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Waves on Earth were a good source of energy. Harnessing wave energy, however, was difficult.
(Note: The background section of this page uses most of the same words as the tidal power page of Terra Futura to save time.)
The waterwheel was invented in ancient Greece. It was used for irrigation and as a power source. The technology spread quickly. Even during the Middle Ages, the waterwheel was very important. As the Industrial Revolution began, the waterwheel started to be used to power factories. As time went on, the waterwheel was replaced with the water turbine. The water turbine became one of the main components of the hydroelectric dam.
The first use of dams for hydroelectricity was in 1882. The water went into the dam and turned a water turbine which, in turn, turned a generator. This created electricity. As dams got larger like Hoover Dam, they started being used for flood control, irrigation, and even navigation. Authorities such as the Tennessee Valley Authority were created to build dams during the Great Depression. Dams continued to be used into the 21st century. By the 2020s, hydroelectric dams were even being used as arcologies with all the dam's non-support structure used as living and arcology space. Meanwhile, a new source power was being used: Tidal Power.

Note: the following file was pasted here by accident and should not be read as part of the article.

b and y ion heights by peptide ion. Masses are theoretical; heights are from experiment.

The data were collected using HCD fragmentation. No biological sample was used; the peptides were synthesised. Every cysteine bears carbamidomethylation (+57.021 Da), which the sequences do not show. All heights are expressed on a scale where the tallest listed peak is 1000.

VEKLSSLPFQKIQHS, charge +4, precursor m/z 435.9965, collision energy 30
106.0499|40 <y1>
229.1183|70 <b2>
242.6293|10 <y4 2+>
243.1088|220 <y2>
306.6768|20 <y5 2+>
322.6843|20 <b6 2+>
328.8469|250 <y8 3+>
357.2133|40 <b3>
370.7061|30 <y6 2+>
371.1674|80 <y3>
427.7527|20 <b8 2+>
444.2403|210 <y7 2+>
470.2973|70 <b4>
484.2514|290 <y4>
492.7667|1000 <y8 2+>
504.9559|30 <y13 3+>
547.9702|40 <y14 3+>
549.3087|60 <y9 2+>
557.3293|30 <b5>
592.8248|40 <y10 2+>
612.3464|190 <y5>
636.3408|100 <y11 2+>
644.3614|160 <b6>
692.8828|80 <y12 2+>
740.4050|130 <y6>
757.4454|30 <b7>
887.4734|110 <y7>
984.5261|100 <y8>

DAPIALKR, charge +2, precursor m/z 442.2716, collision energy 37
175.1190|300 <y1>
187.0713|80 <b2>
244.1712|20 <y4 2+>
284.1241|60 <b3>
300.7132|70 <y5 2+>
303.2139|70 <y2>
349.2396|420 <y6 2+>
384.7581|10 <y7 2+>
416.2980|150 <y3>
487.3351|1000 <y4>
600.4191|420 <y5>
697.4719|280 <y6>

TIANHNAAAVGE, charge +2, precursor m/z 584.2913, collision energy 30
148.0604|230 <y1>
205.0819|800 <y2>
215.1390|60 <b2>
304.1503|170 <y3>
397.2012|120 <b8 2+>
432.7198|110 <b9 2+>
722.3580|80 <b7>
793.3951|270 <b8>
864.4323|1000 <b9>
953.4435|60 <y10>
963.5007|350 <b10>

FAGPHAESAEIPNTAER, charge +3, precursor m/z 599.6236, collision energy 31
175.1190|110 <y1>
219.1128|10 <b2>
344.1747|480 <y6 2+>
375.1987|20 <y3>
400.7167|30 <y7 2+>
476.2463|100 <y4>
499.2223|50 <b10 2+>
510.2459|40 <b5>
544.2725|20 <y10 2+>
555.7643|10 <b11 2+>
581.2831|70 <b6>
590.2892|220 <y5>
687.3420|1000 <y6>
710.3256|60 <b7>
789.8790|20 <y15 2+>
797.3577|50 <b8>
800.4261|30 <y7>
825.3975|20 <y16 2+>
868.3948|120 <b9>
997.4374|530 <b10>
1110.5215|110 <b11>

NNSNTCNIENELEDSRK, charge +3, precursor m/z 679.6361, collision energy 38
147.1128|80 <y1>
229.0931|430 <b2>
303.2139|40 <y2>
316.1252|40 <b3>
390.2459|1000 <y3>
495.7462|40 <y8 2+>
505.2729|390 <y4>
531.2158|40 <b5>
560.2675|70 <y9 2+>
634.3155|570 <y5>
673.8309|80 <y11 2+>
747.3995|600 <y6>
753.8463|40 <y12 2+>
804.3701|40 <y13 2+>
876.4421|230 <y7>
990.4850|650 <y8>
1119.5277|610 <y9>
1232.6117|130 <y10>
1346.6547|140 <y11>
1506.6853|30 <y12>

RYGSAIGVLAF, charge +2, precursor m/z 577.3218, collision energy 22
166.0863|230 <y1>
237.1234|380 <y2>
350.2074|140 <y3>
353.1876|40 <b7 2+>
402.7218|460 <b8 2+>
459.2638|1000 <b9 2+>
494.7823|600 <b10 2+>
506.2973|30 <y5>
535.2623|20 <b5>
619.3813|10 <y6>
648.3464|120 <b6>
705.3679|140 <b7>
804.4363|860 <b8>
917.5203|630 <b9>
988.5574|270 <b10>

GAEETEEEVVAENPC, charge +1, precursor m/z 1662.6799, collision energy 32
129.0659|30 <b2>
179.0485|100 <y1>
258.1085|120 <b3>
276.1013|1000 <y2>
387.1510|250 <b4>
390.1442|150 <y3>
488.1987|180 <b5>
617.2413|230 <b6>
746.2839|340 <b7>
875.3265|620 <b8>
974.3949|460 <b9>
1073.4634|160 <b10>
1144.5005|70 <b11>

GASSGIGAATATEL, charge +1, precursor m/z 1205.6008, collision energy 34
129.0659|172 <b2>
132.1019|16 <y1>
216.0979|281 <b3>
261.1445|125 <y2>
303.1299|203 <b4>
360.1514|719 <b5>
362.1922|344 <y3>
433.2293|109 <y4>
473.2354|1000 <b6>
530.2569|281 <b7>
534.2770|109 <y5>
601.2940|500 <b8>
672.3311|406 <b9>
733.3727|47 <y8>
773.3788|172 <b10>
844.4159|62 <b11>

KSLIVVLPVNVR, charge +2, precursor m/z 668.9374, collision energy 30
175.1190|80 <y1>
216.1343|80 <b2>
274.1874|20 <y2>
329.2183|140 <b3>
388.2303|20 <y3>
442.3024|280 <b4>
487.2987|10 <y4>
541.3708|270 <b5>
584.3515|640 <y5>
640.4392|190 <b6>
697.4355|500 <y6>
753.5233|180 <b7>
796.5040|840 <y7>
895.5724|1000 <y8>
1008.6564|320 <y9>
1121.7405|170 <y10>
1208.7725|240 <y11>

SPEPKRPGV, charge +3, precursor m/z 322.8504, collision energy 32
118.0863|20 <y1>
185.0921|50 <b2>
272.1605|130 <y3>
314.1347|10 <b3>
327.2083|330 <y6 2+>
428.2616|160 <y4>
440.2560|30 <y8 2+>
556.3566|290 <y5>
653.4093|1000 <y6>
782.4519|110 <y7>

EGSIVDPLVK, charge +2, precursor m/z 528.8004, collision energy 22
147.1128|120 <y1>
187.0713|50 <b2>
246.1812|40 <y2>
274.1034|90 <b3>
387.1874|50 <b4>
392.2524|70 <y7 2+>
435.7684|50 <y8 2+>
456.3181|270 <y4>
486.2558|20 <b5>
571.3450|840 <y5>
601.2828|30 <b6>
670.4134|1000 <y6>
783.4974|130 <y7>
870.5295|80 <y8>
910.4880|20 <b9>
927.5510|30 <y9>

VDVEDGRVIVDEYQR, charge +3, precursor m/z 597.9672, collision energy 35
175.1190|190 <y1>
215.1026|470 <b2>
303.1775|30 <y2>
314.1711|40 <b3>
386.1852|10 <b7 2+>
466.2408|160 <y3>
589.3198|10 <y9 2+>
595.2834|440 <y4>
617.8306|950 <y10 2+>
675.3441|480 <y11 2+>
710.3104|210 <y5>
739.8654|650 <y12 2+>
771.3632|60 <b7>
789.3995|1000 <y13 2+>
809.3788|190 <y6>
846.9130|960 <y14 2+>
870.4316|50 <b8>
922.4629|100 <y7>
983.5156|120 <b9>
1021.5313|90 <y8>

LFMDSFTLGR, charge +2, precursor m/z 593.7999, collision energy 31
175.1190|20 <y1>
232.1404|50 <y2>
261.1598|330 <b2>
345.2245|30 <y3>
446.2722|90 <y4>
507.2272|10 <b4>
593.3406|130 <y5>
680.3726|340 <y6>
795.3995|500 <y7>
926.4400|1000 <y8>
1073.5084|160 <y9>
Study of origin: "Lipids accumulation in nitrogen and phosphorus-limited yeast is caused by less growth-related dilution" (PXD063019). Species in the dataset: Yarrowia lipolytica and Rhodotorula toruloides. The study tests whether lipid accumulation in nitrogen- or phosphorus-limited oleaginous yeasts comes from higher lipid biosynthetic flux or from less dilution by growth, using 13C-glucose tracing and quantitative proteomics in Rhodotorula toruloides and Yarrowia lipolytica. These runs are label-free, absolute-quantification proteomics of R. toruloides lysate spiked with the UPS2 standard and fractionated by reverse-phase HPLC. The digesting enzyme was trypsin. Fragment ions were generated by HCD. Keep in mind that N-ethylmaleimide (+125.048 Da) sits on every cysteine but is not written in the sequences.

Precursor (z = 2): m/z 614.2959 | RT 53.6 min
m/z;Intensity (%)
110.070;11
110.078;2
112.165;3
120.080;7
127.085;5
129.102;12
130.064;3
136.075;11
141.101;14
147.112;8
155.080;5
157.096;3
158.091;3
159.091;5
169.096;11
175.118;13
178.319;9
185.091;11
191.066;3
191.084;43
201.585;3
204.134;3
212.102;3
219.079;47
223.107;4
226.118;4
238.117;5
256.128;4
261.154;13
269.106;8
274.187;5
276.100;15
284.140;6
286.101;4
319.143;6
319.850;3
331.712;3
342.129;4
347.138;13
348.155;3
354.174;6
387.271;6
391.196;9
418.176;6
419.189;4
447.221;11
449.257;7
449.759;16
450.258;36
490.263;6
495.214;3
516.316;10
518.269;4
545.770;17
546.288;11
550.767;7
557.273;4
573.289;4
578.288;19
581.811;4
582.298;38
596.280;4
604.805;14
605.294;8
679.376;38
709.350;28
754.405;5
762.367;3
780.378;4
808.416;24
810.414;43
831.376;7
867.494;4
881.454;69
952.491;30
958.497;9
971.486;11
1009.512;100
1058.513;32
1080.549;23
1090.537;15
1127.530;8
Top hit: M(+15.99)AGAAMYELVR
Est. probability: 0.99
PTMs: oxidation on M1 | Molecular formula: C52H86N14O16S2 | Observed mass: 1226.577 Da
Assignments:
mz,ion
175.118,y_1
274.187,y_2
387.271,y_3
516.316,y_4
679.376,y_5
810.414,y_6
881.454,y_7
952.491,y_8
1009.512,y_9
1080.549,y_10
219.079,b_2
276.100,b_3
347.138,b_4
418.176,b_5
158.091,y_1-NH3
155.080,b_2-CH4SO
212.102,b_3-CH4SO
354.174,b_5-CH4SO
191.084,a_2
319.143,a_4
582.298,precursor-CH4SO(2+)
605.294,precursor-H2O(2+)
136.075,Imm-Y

Tidal generators were in limited use in some areas. They only worked for 10 hours a day and only the tide came in and out. One concept for attaining cheap tidal power was the surface tidal barrage. There were huge environmental problems caused by possibly placing a dam like this on the mouth of a river. This problem was overcome in some cases by a circular tidal barrage. It was like a coral reef very close to a delta, but just off-shore. Thus, they would not interfere with the environment. A more common solution was the tidal turbine. Tidal turbines were like upside down wind turbines. They were also very similar to water turbines used in dams. The blades were smaller than those of a wind turbine due to the density of water. In the 2010s, they worked well economically at 4-5 knots. In the 2020s, they would go faster. At the same time, a new source of water power had come: Wave Power.
Tech Level: 10
Getting power from the waves was difficult. This did not stop people from trying. Wavegen, Inc. in Scotland developed the Oscillating Water Column Generator. The rising and falling water pushed air in and out. This spun counteracting turbines and, in turn, generated electricity. There was one problem. It was not so much the large clusters. The generators were directly on the shoreline. This was controversial because OWC generators were noisy and messed up the beach. The solution was the Wave Pitch Generator. Segmented tubes undulated up and down. Hydraulic fluid inside the tubes turned turbines that generated electricity. This technology was first deployed offshore of Portugal in 2006. It did not have to be on the shoreline. This helped energy bills significantly.